Despite significant development gains in Colombia over the past decade, including the 2016 Peace Agreement with the country’s largest guerrilla group (the FARC), humanitarian needs are still rising.
The situation is worsening due to (i) the territorial expansion of armed non-state actors, (ii) the increased impact of hazards related to climate change, (iii) growing socio-economic vulnerabilities exacerbated by COVID-19, and (iv) the integration needs of more than 2 million Venezuelan refugees and migrants.
What are the needs?
According to the UN, in 2022, 7.7 million people in Colombia will need humanitarian assistance.
Last year, at least 239,000 people suffered from the humanitarian consequences of the conflict. This includes forced displacement, confinements, threats, homicides, landmine explosions, and forced recruitment, according to the UN Office for the Coordination of Humanitarian Affairs (OCHA).
The conflict affects especially Afro-Colombians and indigenous communities. Civilians have become systematic targets of violent attacks, particularly on the Pacific Coast and border regions. A record number of attacks were reported in 2021, with an alarming increase in killings.
The most vulnerable people require protection, food assistance, health care, education, and safe water. Besides basic needs, the situation of refugees and internally displaced people also requires protection, psychosocial, and legal assistance.
Over 6 million Venezuelans have fled their country since 2015, of which more than 2 million live in Colombia. The 2022 Regional Refugee and Migrant Response Plan (RMRP) projects staggering figures such as up to 4.83 million people in need of assistance in Colombia, including migrants, refugees, and host communities.
Colombia reported more than 6 million COVID-19 cases and over 140,000 deaths as of June 2022.
The pandemic also severely impacted the socio-economic structure of the country. According to Government data, 3.5 million people fell into poverty, bringing the total number of persons in a situation of poverty to 21 million (42.5% of the population).
Volcanic eruptions, landslides, floods, and droughts represent another threat to people’s stability, affecting millions throughout the country. In 2021 alone, nearly 1 million people were affected by natural hazards.
How are we helping?
Colombia is the largest recipient of EU humanitarian aid in Latin America, with over €335 million since 1994.
In 2021, the EU allocated €18 million in humanitarian aid to Colombia. In addition, more than €21 million were mobilised for Colombia as part of regional humanitarian projects to support vulnerable and forcibly displaced Venezuelans and their host communities.
The EU pays special attention to victims of forgotten crises – severe and protracted humanitarian crises where affected people do not receive sufficient international aid, such as in Colombia.
Colombians affected by the conflict are our priority, whether in their communities or fleeing violence (including those seeking refuge in neighbouring countries). We help provide protection, health care, water and sanitation with a particular focus on vulnerable groups such as women, children and indigenous and Afro-Colombian populations.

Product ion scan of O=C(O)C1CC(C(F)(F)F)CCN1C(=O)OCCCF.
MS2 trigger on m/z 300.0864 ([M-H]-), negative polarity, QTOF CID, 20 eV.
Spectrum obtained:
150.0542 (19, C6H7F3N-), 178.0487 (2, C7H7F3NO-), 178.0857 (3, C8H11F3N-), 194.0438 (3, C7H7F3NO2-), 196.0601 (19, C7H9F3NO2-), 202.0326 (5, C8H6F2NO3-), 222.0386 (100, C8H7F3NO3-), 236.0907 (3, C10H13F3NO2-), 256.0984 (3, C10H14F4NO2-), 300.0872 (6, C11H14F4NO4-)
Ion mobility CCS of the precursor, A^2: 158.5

Since 2017, the EU has funded more than 60 humanitarian projects to support over 2 million Venezuelan migrants and refugees living in Colombia. The aim is to guarantee that they have adequate access to health care, education and protection.
The EU also focuses on food assistance, particularly for those whose financial resources are constrained by armed groups. We also work to ensure that internally displaced children and migrant and refugee minors can go to school.
In 2020 and 2021, the EU provided humanitarian assistance to curb the spread of COVID-19 in Colombia. We have either adapted ongoing projects or released new funding in the health, water, sanitation and hygiene sectors focusing on indigenous communities living in the country’s remotest areas.
In total, the EU allocated over €20 million, of which more than €7.5 million were implemented in Colombia to provide healthcare services, water sanitation systems, and hygiene promotion.
The EU strives to reduce the risks associated with natural hazards and increase the resilience and preparedness of people most vulnerable to floods, droughts, landslides, and earthquakes. Disaster preparedness and capacity building are integrated into all projects to limit the impact of natural hazards and to strengthen the response capacity of communities and institutions.
Since 1994, more than €16 million has been dedicated to emergency response and assistance to victims of disasters resulting from natural hazards, and over €20 million to disaster preparedness and disaster risk reduction to better prepare communities and institutions to face future hazards.
Last updated: 29/06/2022
Picture: © European Union, 2022 (photographer: Nadege Mazars)
Facts & figures
7.7 million people in Colombia need humanitarian assistance (HRP 2022)
8.2 million internally displaced people since the start of the Colombian conflict (UARIV, 2022)
More than 142,000 Colombian refugees and around 68,000 seeking asylum in third countries (UNHCR, 2022)
2.2 million refugees and migrants from Venezuela (Migración Colombia, June 2022)
EU humanitarian funding:
€335 million since 1994
€18 million in 2021